[You can also stream this episode on Spotify 👀]
I don’t play games, nor do I know anything about esports, but I know how important it is for consumer brands that strive to appeal to 660 million gamers.
Not to mention, during the ongoing Asian Games in Hangzhou, which will conclude on Oct. 8, esports is one of the many hot topics alongside the digital torchbearer and robot dogs. So, I turned to someone who lives and breaths sports business — David Zhang.
As I put it, David is the matchmaker, the one who oversees the prenup, and also the one who does couples’ counseling when things go wrong between brands and sporting events.
He has a broadcast journalism background, but chose to work in sports shortly after he graduated college (a decision wiser than mine) amid the sports market boom following the 2008 Beijing Olympics. Over the last 8 years, he’s focused on sports partnerships, and has worked with Alibaba, Lazada, Hisense, Hyundai at Olympic Games, FIFA World Cup, and so on.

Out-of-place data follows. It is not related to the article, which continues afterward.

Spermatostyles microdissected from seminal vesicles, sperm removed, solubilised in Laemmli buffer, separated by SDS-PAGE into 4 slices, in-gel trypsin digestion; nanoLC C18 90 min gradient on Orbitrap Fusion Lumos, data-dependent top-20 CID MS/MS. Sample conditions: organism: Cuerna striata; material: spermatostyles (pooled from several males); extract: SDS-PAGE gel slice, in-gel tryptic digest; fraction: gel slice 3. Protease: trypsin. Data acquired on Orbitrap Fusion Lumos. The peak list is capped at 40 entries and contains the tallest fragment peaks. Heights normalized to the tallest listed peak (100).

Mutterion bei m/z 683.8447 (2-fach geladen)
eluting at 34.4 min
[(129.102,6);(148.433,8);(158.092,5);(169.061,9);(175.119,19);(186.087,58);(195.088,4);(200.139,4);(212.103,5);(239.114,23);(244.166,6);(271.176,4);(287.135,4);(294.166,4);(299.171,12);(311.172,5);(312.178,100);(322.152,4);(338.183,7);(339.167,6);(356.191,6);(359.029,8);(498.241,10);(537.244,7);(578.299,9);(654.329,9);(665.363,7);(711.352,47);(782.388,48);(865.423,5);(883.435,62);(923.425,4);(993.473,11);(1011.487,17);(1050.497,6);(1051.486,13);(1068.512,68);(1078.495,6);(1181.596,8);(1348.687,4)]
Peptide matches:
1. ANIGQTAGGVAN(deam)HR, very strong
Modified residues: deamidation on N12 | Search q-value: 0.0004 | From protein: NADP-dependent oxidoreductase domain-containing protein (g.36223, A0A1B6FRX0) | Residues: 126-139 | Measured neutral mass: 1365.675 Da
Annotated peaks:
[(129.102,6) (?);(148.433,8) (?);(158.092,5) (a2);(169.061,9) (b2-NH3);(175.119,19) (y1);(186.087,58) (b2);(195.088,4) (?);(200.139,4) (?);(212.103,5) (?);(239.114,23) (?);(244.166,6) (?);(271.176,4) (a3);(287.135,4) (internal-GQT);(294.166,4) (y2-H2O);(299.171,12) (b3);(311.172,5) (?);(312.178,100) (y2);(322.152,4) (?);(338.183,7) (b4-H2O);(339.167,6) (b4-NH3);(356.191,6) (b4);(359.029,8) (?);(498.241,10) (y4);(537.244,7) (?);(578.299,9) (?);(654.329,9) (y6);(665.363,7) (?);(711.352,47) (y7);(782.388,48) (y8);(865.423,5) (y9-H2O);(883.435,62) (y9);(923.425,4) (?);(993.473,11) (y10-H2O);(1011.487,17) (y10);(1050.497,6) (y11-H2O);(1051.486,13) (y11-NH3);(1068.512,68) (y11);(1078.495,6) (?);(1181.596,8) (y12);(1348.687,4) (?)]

China has risen to become the largest esports market in the world, despite an intense crackdown on the gaming sector in previous years (about which David will talk more).
According to Statista, revenue in China’s esports market is projected to reach US$445.20 million in 2023. Meanwhile, domestic market research firm iResearch reported that the sector’s size shrank by 5.6% to 157.9 billion yuan (US$21.9 billion) last year. It was a downturn from 2021 due to Covid restrictions and crackdown on gaming and livestreaming, iResearch added. That makes the appearance at Asian Games even more valuable, as it revived the public image of esports.
In this ✨debut✨ episode of the podcast, we discuss:
The entertainment and business value of esports
The career path of a typical Chinese esports player
The ongoing conflict of China’s stringent pressure on gaming VS support on esports
Other challenges faced by the sector while momentum keeps rising
Business and investment opportunities in esports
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